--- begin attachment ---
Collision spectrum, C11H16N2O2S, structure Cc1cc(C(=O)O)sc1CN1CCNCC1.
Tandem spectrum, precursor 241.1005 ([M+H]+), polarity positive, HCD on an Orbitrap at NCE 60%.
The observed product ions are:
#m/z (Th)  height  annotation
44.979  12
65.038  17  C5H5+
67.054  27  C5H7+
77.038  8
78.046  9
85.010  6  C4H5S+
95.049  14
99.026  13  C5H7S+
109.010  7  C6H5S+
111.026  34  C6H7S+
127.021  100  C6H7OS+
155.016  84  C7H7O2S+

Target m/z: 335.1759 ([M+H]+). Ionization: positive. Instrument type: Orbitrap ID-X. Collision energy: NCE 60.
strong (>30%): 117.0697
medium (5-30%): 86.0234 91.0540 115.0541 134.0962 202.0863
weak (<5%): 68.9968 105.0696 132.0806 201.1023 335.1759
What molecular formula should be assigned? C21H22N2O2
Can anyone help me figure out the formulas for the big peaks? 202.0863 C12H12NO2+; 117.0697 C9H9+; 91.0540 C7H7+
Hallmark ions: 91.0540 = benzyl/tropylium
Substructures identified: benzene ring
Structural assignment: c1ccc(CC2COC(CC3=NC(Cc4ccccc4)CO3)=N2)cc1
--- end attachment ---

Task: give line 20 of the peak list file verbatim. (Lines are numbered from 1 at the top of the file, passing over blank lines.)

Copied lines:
weak (<5%): 68.9968 105.0696 132.0806 201.1023 335.1759